Why not invite your favourite independent musician to play for your friends family and his fans in your front room, I’ll be surprised if he/she won’t show up sometime this year and play for you, let me know about it and if The Medicine Show Radio Moose Mobile is loose is near enough we’ll come and broadcast it too. If you would like to help keep the wheels on the Hub and on The Moose become a patron at
Happy Hosting, Happy New Year - Rob Ellen
Produced by pedal steel, producer legend, Steve Fishell Austin’s Emily Herring’s latest record, Gliding oozes quality much quality. Loaded in electric lead guitar (Redd Volkaert), pedal steel, dobro, marxophone (Fishell); complete with bass (Glenn Fukunaga), drums (Dave Sanger) and harmony vocals (Sophia Johnson) plus Mary Cutrufello on “All The Millers In Milwaukee” (harmony vocals) and drums on “Best Thing I’ve Seen Yet” by Will Armstrong.
Fishell likens the sound of Herring’s to Rosie Flores in the 1980s, when he was in her band, but there is more to Herring. For one I feel she possesses some of the same dynamic factors owned by Texan Kelly Willis, and on the Boudleaux Bryant – Chet Atkins “Midnight” some of the power and swagger of Patsy Cline. With midnight in the title and the gentle sway of the song it doesn’t much imagination to prompt the listener to recall Cline’s big hit “Walkin’ After Midnight”, and with more masterful playing it picks up the listener to take them on a special journey.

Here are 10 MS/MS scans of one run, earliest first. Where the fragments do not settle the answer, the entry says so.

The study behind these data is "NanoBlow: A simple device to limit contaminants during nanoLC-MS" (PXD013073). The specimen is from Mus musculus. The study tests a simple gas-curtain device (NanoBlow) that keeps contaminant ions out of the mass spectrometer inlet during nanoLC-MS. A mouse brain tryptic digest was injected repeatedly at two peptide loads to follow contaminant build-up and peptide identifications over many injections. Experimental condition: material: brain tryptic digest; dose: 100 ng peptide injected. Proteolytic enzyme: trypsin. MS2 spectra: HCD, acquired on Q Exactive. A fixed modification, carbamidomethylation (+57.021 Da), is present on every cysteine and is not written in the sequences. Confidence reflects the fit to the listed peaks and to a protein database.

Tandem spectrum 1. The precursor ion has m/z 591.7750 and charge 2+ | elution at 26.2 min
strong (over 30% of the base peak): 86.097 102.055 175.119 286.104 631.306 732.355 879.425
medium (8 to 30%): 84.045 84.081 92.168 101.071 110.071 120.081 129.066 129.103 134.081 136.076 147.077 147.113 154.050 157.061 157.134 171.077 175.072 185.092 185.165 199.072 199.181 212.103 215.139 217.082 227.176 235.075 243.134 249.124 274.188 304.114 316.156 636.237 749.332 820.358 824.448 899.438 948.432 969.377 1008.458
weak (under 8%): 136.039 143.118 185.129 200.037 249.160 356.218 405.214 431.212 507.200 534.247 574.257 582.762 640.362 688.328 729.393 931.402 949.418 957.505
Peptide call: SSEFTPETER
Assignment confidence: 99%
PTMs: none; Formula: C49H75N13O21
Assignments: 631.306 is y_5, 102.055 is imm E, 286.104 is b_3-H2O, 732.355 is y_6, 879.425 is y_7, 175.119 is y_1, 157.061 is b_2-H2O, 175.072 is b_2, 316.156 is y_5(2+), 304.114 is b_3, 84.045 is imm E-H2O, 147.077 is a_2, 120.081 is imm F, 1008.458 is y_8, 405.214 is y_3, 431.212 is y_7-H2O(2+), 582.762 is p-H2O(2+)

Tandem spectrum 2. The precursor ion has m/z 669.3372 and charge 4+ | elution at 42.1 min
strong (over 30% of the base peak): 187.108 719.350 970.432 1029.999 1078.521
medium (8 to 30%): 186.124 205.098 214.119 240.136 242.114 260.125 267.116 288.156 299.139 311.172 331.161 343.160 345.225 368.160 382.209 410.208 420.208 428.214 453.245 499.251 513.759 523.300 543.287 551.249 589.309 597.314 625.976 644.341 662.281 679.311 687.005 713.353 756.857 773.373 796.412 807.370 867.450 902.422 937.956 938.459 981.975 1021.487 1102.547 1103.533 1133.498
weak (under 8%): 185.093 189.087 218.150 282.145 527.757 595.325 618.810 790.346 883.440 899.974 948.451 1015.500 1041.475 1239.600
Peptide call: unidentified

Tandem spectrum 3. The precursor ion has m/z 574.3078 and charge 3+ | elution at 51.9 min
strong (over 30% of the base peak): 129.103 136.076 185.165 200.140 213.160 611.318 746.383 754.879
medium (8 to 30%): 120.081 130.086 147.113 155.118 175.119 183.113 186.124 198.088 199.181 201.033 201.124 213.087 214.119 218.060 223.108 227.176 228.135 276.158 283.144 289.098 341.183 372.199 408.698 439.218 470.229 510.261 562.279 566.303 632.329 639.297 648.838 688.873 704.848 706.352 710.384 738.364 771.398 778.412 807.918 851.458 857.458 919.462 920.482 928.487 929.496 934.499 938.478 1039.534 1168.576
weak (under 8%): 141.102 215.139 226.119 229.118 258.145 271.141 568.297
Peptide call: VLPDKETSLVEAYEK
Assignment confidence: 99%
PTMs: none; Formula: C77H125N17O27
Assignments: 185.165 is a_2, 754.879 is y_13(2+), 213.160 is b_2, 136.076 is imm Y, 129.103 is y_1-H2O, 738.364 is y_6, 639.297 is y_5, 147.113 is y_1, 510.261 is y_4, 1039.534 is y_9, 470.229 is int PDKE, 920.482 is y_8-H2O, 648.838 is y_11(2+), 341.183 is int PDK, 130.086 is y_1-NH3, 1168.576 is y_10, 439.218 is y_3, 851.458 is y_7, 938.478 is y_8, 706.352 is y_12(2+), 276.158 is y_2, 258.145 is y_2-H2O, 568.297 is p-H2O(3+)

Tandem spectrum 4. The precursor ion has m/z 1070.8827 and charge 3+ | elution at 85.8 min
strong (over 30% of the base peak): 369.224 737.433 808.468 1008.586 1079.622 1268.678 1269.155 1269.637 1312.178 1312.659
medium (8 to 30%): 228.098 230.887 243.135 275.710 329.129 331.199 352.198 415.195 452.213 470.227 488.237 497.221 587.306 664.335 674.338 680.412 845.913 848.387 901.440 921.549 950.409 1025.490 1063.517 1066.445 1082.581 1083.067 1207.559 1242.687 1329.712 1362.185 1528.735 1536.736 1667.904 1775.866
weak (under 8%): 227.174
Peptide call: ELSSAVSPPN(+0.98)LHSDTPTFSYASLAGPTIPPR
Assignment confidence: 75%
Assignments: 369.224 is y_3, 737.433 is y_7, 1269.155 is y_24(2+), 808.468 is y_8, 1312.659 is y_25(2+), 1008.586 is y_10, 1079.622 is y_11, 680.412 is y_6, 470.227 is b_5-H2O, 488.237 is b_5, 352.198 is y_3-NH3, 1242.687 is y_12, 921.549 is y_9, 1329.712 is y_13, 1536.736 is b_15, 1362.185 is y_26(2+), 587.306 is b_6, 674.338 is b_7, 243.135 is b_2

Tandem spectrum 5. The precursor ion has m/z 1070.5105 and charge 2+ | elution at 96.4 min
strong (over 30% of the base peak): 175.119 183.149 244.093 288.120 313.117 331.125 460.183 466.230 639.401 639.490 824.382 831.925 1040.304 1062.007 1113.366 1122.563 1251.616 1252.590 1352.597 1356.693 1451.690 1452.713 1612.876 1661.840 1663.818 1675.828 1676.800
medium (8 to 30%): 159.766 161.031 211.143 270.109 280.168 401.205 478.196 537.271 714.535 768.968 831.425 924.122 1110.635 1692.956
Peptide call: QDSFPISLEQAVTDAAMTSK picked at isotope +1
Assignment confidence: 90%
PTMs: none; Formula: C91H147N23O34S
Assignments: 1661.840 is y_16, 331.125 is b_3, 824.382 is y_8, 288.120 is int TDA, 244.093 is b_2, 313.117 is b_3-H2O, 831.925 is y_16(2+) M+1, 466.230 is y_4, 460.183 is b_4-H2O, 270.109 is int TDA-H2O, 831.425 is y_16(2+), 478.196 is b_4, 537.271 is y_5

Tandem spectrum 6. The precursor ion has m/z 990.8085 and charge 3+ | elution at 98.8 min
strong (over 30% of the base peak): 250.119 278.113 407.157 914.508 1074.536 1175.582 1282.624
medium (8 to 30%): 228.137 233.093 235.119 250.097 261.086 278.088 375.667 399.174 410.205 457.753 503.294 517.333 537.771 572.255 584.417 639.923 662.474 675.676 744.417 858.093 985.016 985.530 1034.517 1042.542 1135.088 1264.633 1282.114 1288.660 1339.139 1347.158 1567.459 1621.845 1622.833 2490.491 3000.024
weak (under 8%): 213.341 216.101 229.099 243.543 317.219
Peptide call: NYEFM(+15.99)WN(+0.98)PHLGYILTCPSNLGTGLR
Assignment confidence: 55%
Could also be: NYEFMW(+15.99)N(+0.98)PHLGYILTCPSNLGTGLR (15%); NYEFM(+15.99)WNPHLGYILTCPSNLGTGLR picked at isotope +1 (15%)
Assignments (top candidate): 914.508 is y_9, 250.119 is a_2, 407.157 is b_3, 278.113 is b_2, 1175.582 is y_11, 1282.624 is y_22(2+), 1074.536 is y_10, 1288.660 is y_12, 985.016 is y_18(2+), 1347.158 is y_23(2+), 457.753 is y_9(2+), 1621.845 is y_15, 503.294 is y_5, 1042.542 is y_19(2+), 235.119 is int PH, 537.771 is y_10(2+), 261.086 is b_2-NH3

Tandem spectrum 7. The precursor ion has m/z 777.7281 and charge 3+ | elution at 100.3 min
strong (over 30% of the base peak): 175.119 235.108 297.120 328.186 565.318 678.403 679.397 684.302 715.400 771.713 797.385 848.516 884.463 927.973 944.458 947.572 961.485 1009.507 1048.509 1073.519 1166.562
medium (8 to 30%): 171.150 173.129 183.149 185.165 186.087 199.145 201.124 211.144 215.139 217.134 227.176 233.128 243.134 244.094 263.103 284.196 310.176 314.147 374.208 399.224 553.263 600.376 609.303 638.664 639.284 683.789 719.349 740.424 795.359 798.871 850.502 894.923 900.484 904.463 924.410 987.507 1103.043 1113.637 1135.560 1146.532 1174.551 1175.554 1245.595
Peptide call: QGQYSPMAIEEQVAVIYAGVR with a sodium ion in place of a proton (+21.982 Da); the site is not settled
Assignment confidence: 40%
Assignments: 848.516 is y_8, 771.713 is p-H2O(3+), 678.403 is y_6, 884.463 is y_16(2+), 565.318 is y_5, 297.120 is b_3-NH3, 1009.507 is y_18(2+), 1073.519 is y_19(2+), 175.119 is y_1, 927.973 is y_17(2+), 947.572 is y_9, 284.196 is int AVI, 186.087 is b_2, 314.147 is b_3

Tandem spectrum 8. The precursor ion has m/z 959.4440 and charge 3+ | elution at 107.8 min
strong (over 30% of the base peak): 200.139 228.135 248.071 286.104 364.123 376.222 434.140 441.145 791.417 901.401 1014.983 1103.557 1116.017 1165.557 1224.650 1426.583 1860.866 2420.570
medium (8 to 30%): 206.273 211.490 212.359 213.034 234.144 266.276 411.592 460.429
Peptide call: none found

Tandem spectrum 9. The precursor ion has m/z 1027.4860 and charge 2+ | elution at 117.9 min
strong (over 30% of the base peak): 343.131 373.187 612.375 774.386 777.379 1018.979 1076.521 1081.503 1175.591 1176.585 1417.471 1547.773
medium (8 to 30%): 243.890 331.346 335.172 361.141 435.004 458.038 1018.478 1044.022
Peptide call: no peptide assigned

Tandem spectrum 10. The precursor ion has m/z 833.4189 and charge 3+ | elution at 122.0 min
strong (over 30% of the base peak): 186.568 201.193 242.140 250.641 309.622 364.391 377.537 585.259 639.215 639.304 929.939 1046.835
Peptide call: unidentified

Title-track, lead guitar fired “Gliding” possesses a feel on free abandon. This as she speaks of flying down the Longhorn Skyway’s and comfort felt living in Texas.
“Right Behind Her” was written for her mother, and with it doused in delicious pedal steel it glides effortlessly, and there is also the attractive sound of marxophone. With a continuous thread of superb instrumental work and well crafted songs run through the album the listener can’t help but be compelled to repeatedly press, the repeat button! It is that good a record. On speaking of a totally lack of sleep, Herring on “Right Behind Her“ (a song about her mother, and written exactly one year prior to her passing) speaks of this, and despite its inspiration it is far from dreary. For the song flows, like most others do most effortlessly.
On slowing it down to a slow waltz “The Last Of The Houston Honky Tonk Heroes” edges, smoothly as it turns into a captivating piece of the highest order. Warmed in more pedal steel, lead guitar etc it recaptures a country feel of old; the kind of song a young Tanya Tucker might have recorded (during what were her finest years). “At The Millers In Milwaukee” with Mary Cutrufello offers a genuine feel of an old honky tonk as he girls are found joined at the hip. Herring’s own “Balmorhea” is fine advert for western swing. Albeit not the best track on the record! Picking up the tempo is the superb trucking (a genre rarely heard these days) song “Semi Truck”. I could well imagine k d lang serving it up back in formative days, so good is the cut. To close you have the dreamy and most pleasant 1960s-esque, country jazz cum swing fashioned “Getting By”. Can't wait to hear more from Herring. Hopefully, she will be over here touring before too long!
Add a Comment